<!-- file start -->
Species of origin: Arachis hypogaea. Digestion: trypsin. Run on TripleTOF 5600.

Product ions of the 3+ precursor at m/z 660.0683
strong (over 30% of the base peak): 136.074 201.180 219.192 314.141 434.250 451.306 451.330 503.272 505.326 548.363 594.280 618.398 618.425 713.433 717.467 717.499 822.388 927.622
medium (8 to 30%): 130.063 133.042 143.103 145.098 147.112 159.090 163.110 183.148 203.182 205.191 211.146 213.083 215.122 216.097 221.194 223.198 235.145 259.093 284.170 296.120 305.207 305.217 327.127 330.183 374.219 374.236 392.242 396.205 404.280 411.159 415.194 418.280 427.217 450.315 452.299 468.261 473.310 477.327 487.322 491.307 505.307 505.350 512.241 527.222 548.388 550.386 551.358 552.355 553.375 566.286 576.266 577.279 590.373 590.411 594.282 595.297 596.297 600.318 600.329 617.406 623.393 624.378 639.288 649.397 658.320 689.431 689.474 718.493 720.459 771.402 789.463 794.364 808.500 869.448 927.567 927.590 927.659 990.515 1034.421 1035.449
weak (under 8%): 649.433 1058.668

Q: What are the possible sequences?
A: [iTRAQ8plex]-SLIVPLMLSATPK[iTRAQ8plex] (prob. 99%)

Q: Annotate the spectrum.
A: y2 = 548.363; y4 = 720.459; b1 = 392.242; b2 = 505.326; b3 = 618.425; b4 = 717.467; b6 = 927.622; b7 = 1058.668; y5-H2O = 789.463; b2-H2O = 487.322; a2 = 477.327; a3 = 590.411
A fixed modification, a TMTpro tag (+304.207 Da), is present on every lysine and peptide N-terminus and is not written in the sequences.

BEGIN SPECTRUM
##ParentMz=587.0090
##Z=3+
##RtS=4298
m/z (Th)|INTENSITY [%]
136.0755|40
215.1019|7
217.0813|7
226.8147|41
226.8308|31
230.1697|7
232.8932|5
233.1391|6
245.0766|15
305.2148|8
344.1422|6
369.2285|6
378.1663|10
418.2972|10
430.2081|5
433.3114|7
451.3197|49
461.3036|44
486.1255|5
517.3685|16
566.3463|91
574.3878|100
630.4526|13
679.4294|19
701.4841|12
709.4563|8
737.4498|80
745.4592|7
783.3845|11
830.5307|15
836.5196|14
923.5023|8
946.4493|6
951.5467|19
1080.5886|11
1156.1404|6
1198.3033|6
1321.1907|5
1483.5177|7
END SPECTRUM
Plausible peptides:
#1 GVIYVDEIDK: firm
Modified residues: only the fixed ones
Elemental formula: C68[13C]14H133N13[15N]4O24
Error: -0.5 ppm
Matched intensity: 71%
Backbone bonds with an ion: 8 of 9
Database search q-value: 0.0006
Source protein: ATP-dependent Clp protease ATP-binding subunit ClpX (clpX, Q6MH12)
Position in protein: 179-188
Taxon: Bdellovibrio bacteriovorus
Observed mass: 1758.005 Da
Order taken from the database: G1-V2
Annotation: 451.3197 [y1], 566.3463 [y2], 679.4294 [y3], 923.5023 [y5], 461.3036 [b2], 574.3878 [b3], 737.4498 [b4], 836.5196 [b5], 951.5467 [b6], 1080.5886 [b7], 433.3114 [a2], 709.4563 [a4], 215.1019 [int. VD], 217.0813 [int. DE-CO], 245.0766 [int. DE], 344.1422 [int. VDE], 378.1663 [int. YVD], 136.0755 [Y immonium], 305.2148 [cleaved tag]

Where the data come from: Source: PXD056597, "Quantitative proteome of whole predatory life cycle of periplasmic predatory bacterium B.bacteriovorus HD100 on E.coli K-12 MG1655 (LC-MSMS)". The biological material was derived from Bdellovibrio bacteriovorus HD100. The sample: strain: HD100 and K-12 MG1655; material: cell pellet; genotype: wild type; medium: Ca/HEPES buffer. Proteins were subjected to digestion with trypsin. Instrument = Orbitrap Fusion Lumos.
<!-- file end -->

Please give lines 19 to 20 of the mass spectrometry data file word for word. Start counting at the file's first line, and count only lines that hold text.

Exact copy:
226.8147|41
226.8308|31